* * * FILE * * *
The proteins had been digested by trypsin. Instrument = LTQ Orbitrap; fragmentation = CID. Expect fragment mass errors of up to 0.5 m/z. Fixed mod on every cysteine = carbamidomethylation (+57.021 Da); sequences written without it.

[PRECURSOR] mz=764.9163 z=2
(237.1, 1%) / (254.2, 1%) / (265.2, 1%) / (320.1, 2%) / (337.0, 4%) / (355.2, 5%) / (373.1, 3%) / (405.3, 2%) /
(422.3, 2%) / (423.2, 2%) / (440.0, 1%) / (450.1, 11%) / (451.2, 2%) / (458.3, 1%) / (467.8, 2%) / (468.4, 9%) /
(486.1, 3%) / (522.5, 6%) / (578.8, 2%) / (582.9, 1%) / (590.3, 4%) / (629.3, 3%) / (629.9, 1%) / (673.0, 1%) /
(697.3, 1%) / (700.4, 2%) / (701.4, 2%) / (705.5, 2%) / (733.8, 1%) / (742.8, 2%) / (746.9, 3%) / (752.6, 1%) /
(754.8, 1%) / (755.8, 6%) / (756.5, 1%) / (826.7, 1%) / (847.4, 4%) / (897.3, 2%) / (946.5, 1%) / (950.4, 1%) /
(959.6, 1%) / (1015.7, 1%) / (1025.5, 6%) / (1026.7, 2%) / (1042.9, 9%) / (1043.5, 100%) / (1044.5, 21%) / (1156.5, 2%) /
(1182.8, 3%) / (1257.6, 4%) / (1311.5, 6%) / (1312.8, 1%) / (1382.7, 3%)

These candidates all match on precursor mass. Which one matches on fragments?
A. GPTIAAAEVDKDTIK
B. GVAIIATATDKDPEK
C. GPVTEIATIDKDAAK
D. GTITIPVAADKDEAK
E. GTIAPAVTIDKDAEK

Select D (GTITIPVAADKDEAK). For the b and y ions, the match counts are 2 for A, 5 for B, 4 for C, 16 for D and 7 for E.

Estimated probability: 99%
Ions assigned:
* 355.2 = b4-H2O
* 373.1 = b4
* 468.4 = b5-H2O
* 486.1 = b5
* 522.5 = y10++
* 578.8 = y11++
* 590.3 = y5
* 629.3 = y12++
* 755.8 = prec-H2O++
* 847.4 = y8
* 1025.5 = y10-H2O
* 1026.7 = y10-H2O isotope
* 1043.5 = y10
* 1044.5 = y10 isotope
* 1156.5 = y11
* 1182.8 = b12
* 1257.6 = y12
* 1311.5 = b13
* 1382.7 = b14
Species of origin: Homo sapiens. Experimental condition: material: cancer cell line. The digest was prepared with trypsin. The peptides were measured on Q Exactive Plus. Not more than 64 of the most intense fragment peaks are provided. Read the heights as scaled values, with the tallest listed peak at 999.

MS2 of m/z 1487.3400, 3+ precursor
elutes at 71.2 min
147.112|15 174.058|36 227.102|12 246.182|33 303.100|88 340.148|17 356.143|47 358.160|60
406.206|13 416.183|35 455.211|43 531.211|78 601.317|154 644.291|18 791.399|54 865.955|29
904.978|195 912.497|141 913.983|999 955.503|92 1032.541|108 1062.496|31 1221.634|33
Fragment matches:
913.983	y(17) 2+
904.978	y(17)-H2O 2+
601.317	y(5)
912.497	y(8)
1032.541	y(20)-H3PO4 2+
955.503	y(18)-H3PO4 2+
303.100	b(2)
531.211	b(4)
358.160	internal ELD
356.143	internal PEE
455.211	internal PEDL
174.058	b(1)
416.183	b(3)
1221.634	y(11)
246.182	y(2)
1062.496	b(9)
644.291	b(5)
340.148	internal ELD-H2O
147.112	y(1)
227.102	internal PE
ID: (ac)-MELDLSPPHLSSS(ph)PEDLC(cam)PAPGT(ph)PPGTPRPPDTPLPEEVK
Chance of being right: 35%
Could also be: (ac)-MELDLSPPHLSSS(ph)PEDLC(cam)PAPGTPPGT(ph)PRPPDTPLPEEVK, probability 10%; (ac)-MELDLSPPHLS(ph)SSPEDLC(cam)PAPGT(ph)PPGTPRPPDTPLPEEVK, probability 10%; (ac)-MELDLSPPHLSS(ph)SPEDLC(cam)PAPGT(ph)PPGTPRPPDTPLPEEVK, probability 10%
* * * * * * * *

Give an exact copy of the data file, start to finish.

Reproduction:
The proteins had been digested by trypsin. Instrument = LTQ Orbitrap; fragmentation = CID. Expect fragment mass errors of up to 0.5 m/z. Fixed mod on every cysteine = carbamidomethylation (+57.021 Da); sequences written without it.

[PRECURSOR] mz=764.9163 z=2
(237.1, 1%) / (254.2, 1%) / (265.2, 1%) / (320.1, 2%) / (337.0, 4%) / (355.2, 5%) / (373.1, 3%) / (405.3, 2%) /
(422.3, 2%) / (423.2, 2%) / (440.0, 1%) / (450.1, 11%) / (451.2, 2%) / (458.3, 1%) / (467.8, 2%) / (468.4, 9%) /
(486.1, 3%) / (522.5, 6%) / (578.8, 2%) / (582.9, 1%) / (590.3, 4%) / (629.3, 3%) / (629.9, 1%) / (673.0, 1%) /
(697.3, 1%) / (700.4, 2%) / (701.4, 2%) / (705.5, 2%) / (733.8, 1%) / (742.8, 2%) / (746.9, 3%) / (752.6, 1%) /
(754.8, 1%) / (755.8, 6%) / (756.5, 1%) / (826.7, 1%) / (847.4, 4%) / (897.3, 2%) / (946.5, 1%) / (950.4, 1%) /
(959.6, 1%) / (1015.7, 1%) / (1025.5, 6%) / (1026.7, 2%) / (1042.9, 9%) / (1043.5, 100%) / (1044.5, 21%) / (1156.5, 2%) /
(1182.8, 3%) / (1257.6, 4%) / (1311.5, 6%) / (1312.8, 1%) / (1382.7, 3%)

These candidates all match on precursor mass. Which one matches on fragments?
A. GPTIAAAEVDKDTIK
B. GVAIIATATDKDPEK
C. GPVTEIATIDKDAAK
D. GTITIPVAADKDEAK
E. GTIAPAVTIDKDAEK

Select D (GTITIPVAADKDEAK). For the b and y ions, the match counts are 2 for A, 5 for B, 4 for C, 16 for D and 7 for E.

Estimated probability: 99%
Ions assigned:
* 355.2 = b4-H2O
* 373.1 = b4
* 468.4 = b5-H2O
* 486.1 = b5
* 522.5 = y10++
* 578.8 = y11++
* 590.3 = y5
* 629.3 = y12++
* 755.8 = prec-H2O++
* 847.4 = y8
* 1025.5 = y10-H2O
* 1026.7 = y10-H2O isotope
* 1043.5 = y10
* 1044.5 = y10 isotope
* 1156.5 = y11
* 1182.8 = b12
* 1257.6 = y12
* 1311.5 = b13
* 1382.7 = b14
Species of origin: Homo sapiens. Experimental condition: material: cancer cell line. The digest was prepared with trypsin. The peptides were measured on Q Exactive Plus. Not more than 64 of the most intense fragment peaks are provided. Read the heights as scaled values, with the tallest listed peak at 999.

MS2 of m/z 1487.3400, 3+ precursor
elutes at 71.2 min
147.112|15 174.058|36 227.102|12 246.182|33 303.100|88 340.148|17 356.143|47 358.160|60
406.206|13 416.183|35 455.211|43 531.211|78 601.317|154 644.291|18 791.399|54 865.955|29
904.978|195 912.497|141 913.983|999 955.503|92 1032.541|108 1062.496|31 1221.634|33
Fragment matches:
913.983	y(17) 2+
904.978	y(17)-H2O 2+
601.317	y(5)
912.497	y(8)
1032.541	y(20)-H3PO4 2+
955.503	y(18)-H3PO4 2+
303.100	b(2)
531.211	b(4)
358.160	internal ELD
356.143	internal PEE
455.211	internal PEDL
174.058	b(1)
416.183	b(3)
1221.634	y(11)
246.182	y(2)
1062.496	b(9)
644.291	b(5)
340.148	internal ELD-H2O
147.112	y(1)
227.102	internal PE
ID: (ac)-MELDLSPPHLSSS(ph)PEDLC(cam)PAPGT(ph)PPGTPRPPDTPLPEEVK
Chance of being right: 35%
Could also be: (ac)-MELDLSPPHLSSS(ph)PEDLC(cam)PAPGTPPGT(ph)PRPPDTPLPEEVK, probability 10%; (ac)-MELDLSPPHLS(ph)SSPEDLC(cam)PAPGT(ph)PPGTPRPPDTPLPEEVK, probability 10%; (ac)-MELDLSPPHLSS(ph)SPEDLC(cam)PAPGT(ph)PPGTPRPPDTPLPEEVK, probability 10%